7 Reasons why it’s difficult to listen to an Indonesian speaker
Have you been learning Indonesian? Do you find it hard to listen to an Indonesian speaker?
If yes, do not worry! It’s not your own problem. It’s something that all Indonesian learners are having difficulties with. But why?
Reason No. 1: Modification of Prefixes and Suffixes
In conversation, Indonesian people tend to modify the words that they use by reducing or eliminating some prefixes/suffixes that were supposed to be there. There are also some prefixes and suffixes that do not exist in Indonesian formal writing that are used in conversation only.
Reason No. 2: Minimum Level of Aspiration
Many words in Indonesian require minimum level of aspiration, making pronunciation of Indonesian words effortless. Because of the lack of the effort, some Indonesian speakers even end up missing some syllables when saying some words, making it hard to identify the word that they are saying (unless if you are already used to it).
Reason No. 3: Quick Transition Between One Word to Another
Because it’s very easy to pronounce the words, Indonesian people can jump from one word to another word in their sentences very easily and quickly.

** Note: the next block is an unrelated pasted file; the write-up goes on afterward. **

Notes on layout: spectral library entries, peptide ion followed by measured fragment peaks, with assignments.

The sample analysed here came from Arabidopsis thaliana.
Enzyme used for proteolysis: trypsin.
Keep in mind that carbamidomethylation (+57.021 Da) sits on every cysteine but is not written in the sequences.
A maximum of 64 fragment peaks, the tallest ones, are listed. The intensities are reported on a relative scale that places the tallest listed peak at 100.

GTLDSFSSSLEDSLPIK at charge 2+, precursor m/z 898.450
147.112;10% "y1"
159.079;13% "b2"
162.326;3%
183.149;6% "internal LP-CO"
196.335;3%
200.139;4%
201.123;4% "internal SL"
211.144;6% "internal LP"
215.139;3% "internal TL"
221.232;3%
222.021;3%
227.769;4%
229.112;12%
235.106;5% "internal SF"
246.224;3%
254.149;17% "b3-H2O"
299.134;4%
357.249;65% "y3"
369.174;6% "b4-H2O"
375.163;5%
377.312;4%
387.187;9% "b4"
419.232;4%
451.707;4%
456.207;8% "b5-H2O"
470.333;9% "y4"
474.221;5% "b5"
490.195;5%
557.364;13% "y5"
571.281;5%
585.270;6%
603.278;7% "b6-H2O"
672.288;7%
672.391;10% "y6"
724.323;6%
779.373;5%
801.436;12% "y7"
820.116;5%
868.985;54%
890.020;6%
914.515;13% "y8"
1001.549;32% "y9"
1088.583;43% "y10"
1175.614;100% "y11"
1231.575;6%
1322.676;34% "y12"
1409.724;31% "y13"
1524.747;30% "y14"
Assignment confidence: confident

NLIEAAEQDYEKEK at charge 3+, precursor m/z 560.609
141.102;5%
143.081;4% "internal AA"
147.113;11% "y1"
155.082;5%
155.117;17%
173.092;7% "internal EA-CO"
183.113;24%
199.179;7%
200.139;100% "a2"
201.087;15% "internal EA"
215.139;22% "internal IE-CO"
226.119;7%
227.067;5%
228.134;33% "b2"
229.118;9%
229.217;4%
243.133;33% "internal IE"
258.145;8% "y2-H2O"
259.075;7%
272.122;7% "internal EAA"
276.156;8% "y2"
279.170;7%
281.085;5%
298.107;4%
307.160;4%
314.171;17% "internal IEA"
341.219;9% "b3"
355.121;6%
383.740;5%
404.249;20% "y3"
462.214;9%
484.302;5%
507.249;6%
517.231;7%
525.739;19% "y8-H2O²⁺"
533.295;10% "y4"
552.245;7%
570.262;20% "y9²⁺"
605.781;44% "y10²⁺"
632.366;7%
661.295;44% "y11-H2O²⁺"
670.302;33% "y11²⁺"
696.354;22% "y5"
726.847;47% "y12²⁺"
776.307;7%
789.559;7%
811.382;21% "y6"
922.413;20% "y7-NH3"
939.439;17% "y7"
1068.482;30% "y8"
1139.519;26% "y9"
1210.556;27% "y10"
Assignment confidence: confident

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Reason No. 4: The Language is too Flexible
The Indonesian language itself is very flexible. For instance, adverbs such as ‘tadi’ can be located at the beginning of a sentence, before the verb or at the end of the sentence. Hence, it’s hard to get the meaning of the whole sentence straight away when it’s spoken.
Reason No. 5: Addition of Particles
There are also some particles in the Indonesian conversation such as ‘dong’, ‘nih’, ‘kan’ etc that implies additional meaning in the sentence being said.
Reason No. 6: Pronouns Stay the Same when Used to Indicate Possession
Pronouns stay the same when used to indicate possession. This means that the word ‘saya’ can be repeated many times in a sentence and each with different function and meaning.
Reason No. 7: No Verb Tenses
Last but not least, there are no verb tenses in Indonesian. Indonesian speakers will usually incorporate adverbs of time in their sentences instead of changing their verbs to match with the time. This can be rather confusing at times and Indonesian speakers can even comprehend sentences that does not incorporate time at all (a normal phenomenon in Asian languages).
Tell us what you think!
In the next posts I will discuss ways to improve your listening skills in Indonesian. Keep checking this blog or subscribe to our newsletter by filling the form on the right hand side of this page to receive updates on our FREE Indonesian language and culture resources (sent fortnightly)!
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2 thoughts on “7 Reasons why it’s difficult to listen to an Indonesian speaker”
this is so right on!
Yes, Indonesian like me and friends, are using Friendster a lot than Facebook and MySpace. Thus my caumps network blocks Friendster, then I use anonymous surf like (ID) just to visit Friendster.